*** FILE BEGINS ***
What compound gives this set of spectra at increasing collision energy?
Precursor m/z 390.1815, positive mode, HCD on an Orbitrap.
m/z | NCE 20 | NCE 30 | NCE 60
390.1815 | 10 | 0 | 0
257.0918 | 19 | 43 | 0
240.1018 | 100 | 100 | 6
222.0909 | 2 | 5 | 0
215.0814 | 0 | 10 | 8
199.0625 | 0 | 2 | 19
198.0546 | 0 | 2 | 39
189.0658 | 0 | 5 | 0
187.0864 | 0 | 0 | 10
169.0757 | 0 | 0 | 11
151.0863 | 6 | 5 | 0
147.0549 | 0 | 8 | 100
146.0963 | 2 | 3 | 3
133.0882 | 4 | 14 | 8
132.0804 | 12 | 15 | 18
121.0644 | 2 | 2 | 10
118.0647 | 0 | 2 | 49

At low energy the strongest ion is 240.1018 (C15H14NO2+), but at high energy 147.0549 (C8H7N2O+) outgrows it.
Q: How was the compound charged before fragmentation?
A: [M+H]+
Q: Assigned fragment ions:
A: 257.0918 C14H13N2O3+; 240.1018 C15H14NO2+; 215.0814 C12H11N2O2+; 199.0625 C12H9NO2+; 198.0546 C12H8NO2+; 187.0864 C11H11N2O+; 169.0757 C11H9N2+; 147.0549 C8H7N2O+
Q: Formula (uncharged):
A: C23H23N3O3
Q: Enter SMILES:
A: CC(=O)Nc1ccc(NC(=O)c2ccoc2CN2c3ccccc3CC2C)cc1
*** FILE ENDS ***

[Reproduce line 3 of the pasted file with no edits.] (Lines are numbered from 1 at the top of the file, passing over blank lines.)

m/z | NCE 20 | NCE 30 | NCE 60